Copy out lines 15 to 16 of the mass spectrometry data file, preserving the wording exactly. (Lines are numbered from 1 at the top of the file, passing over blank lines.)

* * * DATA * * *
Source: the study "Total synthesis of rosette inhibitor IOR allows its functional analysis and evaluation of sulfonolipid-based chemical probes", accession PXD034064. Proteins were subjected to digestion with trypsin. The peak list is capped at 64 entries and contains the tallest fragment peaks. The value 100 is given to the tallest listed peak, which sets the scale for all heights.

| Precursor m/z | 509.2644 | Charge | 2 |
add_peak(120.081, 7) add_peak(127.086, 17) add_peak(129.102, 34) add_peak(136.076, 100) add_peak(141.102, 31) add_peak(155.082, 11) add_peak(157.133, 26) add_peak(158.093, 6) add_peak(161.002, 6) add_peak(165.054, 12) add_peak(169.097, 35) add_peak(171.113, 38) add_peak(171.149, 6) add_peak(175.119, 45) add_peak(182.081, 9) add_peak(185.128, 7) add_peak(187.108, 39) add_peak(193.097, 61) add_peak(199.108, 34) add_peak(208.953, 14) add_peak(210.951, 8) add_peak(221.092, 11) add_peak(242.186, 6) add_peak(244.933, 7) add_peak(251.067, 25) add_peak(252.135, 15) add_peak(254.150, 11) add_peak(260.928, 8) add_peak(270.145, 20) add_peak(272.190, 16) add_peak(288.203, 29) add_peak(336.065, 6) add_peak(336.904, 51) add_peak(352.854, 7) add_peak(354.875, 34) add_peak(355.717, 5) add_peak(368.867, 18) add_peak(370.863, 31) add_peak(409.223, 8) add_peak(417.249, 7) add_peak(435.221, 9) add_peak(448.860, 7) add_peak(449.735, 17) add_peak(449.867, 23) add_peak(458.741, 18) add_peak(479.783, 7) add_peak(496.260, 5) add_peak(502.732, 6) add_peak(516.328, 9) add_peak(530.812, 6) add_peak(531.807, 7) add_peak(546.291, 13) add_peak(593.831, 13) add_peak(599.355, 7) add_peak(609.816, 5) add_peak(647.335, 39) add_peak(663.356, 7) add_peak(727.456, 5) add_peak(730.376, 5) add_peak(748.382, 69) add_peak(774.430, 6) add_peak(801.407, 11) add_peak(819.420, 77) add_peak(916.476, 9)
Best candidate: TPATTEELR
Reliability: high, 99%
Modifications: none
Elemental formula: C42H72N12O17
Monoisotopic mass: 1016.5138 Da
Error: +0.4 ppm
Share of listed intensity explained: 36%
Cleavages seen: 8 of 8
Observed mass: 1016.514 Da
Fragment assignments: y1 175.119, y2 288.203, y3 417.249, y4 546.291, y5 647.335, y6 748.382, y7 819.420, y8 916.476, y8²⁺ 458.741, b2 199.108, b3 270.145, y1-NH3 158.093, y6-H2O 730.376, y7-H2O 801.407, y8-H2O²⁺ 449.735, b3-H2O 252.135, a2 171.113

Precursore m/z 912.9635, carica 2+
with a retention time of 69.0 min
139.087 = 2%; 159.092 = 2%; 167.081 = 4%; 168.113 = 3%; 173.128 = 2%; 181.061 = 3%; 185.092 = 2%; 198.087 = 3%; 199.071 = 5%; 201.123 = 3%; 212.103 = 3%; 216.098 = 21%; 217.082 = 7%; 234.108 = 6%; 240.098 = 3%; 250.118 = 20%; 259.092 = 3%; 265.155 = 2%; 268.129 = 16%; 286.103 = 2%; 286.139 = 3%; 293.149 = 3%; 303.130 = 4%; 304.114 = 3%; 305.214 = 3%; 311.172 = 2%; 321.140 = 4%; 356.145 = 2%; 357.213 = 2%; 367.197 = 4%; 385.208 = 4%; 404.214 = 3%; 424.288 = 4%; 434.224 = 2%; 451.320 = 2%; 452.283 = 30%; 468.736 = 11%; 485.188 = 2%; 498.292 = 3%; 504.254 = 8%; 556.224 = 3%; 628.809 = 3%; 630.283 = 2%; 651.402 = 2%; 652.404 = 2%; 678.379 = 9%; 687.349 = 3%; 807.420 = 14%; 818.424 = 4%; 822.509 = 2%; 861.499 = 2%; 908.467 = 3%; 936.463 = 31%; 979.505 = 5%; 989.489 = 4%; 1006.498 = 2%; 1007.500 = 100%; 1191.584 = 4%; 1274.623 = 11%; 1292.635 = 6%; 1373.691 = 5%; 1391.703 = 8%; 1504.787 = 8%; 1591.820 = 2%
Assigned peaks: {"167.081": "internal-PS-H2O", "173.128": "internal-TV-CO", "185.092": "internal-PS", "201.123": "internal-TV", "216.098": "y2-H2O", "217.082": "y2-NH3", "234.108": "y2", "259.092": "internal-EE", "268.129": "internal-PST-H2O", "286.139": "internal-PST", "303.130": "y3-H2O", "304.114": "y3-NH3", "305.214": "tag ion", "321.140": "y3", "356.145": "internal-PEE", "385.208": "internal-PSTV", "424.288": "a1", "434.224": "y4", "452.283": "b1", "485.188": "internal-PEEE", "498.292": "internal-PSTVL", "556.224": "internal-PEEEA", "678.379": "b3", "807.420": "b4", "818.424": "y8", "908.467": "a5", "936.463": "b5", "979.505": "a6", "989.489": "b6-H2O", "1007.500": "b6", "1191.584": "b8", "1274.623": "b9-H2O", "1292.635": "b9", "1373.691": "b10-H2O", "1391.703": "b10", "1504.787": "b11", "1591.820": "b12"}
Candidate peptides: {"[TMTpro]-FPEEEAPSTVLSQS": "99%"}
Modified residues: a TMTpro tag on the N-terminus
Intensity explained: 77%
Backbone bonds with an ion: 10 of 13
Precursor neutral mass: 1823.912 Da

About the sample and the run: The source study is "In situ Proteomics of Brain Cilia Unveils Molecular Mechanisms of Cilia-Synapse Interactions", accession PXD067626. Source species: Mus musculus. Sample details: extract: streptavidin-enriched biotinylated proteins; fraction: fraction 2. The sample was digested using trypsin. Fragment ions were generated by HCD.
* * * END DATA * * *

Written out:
with a retention time of 69.0 min
139.087 = 2%; 159.092 = 2%; 167.081 = 4%; 168.113 = 3%; 173.128 = 2%; 181.061 = 3%; 185.092 = 2%; 198.087 = 3%; 199.071 = 5%; 201.123 = 3%; 212.103 = 3%; 216.098 = 21%; 217.082 = 7%; 234.108 = 6%; 240.098 = 3%; 250.118 = 20%; 259.092 = 3%; 265.155 = 2%; 268.129 = 16%; 286.103 = 2%; 286.139 = 3%; 293.149 = 3%; 303.130 = 4%; 304.114 = 3%; 305.214 = 3%; 311.172 = 2%; 321.140 = 4%; 356.145 = 2%; 357.213 = 2%; 367.197 = 4%; 385.208 = 4%; 404.214 = 3%; 424.288 = 4%; 434.224 = 2%; 451.320 = 2%; 452.283 = 30%; 468.736 = 11%; 485.188 = 2%; 498.292 = 3%; 504.254 = 8%; 556.224 = 3%; 628.809 = 3%; 630.283 = 2%; 651.402 = 2%; 652.404 = 2%; 678.379 = 9%; 687.349 = 3%; 807.420 = 14%; 818.424 = 4%; 822.509 = 2%; 861.499 = 2%; 908.467 = 3%; 936.463 = 31%; 979.505 = 5%; 989.489 = 4%; 1006.498 = 2%; 1007.500 = 100%; 1191.584 = 4%; 1274.623 = 11%; 1292.635 = 6%; 1373.691 = 5%; 1391.703 = 8%; 1504.787 = 8%; 1591.820 = 2%